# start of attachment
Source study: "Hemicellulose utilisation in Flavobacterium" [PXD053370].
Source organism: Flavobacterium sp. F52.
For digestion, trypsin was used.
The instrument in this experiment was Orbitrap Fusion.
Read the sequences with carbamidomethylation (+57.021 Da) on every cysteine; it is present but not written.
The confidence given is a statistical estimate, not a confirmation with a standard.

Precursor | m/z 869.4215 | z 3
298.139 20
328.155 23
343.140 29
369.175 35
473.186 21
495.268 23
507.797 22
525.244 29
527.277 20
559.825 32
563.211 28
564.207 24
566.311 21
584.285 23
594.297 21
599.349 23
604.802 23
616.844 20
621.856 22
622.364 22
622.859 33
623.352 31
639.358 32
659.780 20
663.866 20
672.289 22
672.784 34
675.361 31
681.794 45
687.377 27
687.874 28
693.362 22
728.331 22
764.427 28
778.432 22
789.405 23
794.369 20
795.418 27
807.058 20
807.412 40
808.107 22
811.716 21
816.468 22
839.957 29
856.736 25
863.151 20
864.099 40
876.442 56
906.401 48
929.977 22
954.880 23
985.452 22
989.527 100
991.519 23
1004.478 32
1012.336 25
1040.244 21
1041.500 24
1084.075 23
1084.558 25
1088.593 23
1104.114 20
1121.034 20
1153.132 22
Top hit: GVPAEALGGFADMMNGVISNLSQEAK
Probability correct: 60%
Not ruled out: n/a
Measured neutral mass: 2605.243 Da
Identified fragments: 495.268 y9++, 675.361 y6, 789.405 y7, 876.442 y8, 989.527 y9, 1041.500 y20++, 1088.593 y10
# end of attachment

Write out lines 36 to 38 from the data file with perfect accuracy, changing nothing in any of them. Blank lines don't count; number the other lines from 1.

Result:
681.794 45
687.377 27
687.874 28